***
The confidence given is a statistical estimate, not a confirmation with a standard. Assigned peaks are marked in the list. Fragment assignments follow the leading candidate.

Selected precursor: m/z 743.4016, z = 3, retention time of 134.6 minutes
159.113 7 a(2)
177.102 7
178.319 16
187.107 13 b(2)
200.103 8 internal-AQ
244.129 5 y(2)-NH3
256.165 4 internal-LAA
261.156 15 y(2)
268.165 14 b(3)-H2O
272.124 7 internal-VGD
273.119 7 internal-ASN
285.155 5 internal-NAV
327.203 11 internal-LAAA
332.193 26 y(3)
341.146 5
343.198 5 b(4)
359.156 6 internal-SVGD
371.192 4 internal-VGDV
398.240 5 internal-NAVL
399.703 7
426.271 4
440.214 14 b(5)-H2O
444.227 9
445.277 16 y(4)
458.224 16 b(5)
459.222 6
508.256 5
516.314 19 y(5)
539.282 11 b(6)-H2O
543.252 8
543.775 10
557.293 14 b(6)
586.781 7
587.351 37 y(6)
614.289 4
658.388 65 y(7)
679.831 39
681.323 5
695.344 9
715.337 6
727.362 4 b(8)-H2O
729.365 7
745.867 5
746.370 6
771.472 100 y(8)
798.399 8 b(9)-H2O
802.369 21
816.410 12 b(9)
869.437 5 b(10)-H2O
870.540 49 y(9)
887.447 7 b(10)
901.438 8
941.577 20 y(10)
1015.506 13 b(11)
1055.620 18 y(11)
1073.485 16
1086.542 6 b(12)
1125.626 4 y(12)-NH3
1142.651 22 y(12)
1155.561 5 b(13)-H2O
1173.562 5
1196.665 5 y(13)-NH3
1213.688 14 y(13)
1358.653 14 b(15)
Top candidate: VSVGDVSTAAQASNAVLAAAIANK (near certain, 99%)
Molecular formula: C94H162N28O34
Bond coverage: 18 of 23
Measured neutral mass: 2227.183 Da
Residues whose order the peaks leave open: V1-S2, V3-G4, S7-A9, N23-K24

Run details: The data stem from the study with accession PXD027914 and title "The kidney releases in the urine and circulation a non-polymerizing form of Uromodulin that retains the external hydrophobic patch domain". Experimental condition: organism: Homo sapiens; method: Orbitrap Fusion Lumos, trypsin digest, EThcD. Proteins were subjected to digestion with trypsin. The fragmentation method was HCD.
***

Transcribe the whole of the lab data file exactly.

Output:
The confidence given is a statistical estimate, not a confirmation with a standard. Assigned peaks are marked in the list. Fragment assignments follow the leading candidate.

Selected precursor: m/z 743.4016, z = 3, retention time of 134.6 minutes
159.113 7 a(2)
177.102 7
178.319 16
187.107 13 b(2)
200.103 8 internal-AQ
244.129 5 y(2)-NH3
256.165 4 internal-LAA
261.156 15 y(2)
268.165 14 b(3)-H2O
272.124 7 internal-VGD
273.119 7 internal-ASN
285.155 5 internal-NAV
327.203 11 internal-LAAA
332.193 26 y(3)
341.146 5
343.198 5 b(4)
359.156 6 internal-SVGD
371.192 4 internal-VGDV
398.240 5 internal-NAVL
399.703 7
426.271 4
440.214 14 b(5)-H2O
444.227 9
445.277 16 y(4)
458.224 16 b(5)
459.222 6
508.256 5
516.314 19 y(5)
539.282 11 b(6)-H2O
543.252 8
543.775 10
557.293 14 b(6)
586.781 7
587.351 37 y(6)
614.289 4
658.388 65 y(7)
679.831 39
681.323 5
695.344 9
715.337 6
727.362 4 b(8)-H2O
729.365 7
745.867 5
746.370 6
771.472 100 y(8)
798.399 8 b(9)-H2O
802.369 21
816.410 12 b(9)
869.437 5 b(10)-H2O
870.540 49 y(9)
887.447 7 b(10)
901.438 8
941.577 20 y(10)
1015.506 13 b(11)
1055.620 18 y(11)
1073.485 16
1086.542 6 b(12)
1125.626 4 y(12)-NH3
1142.651 22 y(12)
1155.561 5 b(13)-H2O
1173.562 5
1196.665 5 y(13)-NH3
1213.688 14 y(13)
1358.653 14 b(15)
Top candidate: VSVGDVSTAAQASNAVLAAAIANK (near certain, 99%)
Molecular formula: C94H162N28O34
Bond coverage: 18 of 23
Measured neutral mass: 2227.183 Da
Residues whose order the peaks leave open: V1-S2, V3-G4, S7-A9, N23-K24

Run details: The data stem from the study with accession PXD027914 and title "The kidney releases in the urine and circulation a non-polymerizing form of Uromodulin that retains the external hydrophobic patch domain". Experimental condition: organism: Homo sapiens; method: Orbitrap Fusion Lumos, trypsin digest, EThcD. Proteins were subjected to digestion with trypsin. The fragmentation method was HCD.